Should the therapists get paid? This is a tricky one. Students can’t be paid (although offering expenses is appropriate), but qualified therapists might expect to be paid. I have always volunteered my time freely, but that’s my choice. A typical fee for a paid event would be around £75 for a four hour day.
My preference would be that all therapists volunteer their time, but we have to accept that some will choose not to do this. I would certainly set this up as a volunteer service initially, but in the longer term we might have to consider paying therapist in order to avoid people pulling out at the last minute because a paid offer came along.
There are also admin costs to consider. Managing a team of therapists will require time and effort. I’m not sure how you’d quantify this, but it would need to be taken into consideration. First Aid supplies, water, snacks, all might become part of the overall package.
So, let’s start by assuming that supervisors get paid for their day, and let’s say that they get £250. Let’s also say that there’s a deputy supervisor and they get £150 (future proofing by planning for someone to take over). £400 split between say 5 charities is £80 a charity. That doesn’t sound unreasonable to me, in fact it sounds like very good value!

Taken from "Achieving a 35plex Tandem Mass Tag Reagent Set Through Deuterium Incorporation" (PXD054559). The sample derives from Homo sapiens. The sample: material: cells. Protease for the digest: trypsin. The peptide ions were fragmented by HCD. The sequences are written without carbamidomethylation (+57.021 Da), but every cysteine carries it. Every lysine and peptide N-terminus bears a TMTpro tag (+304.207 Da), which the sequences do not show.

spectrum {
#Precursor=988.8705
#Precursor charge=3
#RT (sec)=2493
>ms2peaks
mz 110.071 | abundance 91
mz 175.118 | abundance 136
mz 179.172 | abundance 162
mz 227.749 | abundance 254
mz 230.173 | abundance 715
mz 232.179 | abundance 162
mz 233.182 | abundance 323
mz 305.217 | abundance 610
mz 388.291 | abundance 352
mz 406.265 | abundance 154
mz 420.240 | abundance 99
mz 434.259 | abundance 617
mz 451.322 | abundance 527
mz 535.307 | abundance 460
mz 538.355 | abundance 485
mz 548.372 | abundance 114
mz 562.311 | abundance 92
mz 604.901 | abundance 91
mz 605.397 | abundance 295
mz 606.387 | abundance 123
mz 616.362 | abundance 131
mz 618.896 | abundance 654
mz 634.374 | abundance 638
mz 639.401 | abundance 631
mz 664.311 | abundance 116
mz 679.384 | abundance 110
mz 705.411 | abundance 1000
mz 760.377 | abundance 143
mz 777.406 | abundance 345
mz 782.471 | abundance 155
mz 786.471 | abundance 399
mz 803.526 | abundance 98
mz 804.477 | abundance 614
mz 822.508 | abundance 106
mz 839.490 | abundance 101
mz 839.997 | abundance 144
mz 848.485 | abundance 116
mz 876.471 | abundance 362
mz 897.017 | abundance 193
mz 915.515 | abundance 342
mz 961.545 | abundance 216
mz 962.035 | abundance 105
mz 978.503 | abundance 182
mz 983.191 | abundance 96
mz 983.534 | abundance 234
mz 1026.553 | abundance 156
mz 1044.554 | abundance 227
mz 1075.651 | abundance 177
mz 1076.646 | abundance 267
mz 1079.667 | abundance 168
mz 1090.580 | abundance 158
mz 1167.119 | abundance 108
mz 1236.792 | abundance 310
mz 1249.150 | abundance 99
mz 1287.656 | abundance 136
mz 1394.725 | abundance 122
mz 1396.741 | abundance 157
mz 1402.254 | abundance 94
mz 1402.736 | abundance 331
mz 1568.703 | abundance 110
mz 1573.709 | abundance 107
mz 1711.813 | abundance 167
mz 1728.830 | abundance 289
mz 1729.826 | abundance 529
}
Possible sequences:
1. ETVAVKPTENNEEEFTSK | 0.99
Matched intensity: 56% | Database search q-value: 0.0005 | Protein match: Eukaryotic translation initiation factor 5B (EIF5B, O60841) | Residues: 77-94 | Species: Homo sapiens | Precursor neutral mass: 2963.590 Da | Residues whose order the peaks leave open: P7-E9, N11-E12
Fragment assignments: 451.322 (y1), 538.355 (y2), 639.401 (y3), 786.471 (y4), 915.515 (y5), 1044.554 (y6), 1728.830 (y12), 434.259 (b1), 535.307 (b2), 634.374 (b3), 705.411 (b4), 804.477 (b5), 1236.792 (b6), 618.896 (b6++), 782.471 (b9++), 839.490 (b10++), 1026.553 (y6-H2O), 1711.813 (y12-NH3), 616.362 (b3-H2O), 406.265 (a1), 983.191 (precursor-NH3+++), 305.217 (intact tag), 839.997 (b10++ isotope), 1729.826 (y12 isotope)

Let’s take it one step further and assume we now pay our qualified therapists (remember we might have both qualified and student therapists). If we had a team of 4, and 2 were qualified. At £75 a day, that’s £150.
I’ve already suggested that 4 therapists could treat up to 120 registered runners if 50-70% come for treatment. If that’s 5 charities, then the cost per charity to pay the therapists is £30.
That makes the cost in total per charity around £110.
There's still a lot of work needed to make this happen, but it's far better to get something out there and refine as we go than to try and set up the perfect system with every angle covered. It is, in R&D terms, an iterative process!
If the numbers rise then clearly so do the costs. But then the numbers rise with rises charity involvement, so there’s no reason to assume that the costs to any charity will every rise above the £80-£110 amount except for inflation increases.